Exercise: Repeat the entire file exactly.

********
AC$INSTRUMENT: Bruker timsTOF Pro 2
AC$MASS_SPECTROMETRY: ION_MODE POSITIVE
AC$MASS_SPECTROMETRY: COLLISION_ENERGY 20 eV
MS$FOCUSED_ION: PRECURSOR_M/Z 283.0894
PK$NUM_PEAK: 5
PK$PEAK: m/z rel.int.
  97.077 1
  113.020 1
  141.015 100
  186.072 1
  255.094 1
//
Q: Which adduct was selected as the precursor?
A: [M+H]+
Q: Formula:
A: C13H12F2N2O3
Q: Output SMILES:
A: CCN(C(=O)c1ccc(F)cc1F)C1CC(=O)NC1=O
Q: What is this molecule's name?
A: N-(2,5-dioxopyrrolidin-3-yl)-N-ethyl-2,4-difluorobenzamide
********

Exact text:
AC$INSTRUMENT: Bruker timsTOF Pro 2
AC$MASS_SPECTROMETRY: ION_MODE POSITIVE
AC$MASS_SPECTROMETRY: COLLISION_ENERGY 20 eV
MS$FOCUSED_ION: PRECURSOR_M/Z 283.0894
PK$NUM_PEAK: 5
PK$PEAK: m/z rel.int.
  97.077 1
  113.020 1
  141.015 100
  186.072 1
  255.094 1
//
Q: Which adduct was selected as the precursor?
A: [M+H]+
Q: Formula:
A: C13H12F2N2O3
Q: Output SMILES:
A: CCN(C(=O)c1ccc(F)cc1F)C1CC(=O)NC1=O
Q: What is this molecule's name?
A: N-(2,5-dioxopyrrolidin-3-yl)-N-ethyl-2,4-difluorobenzamide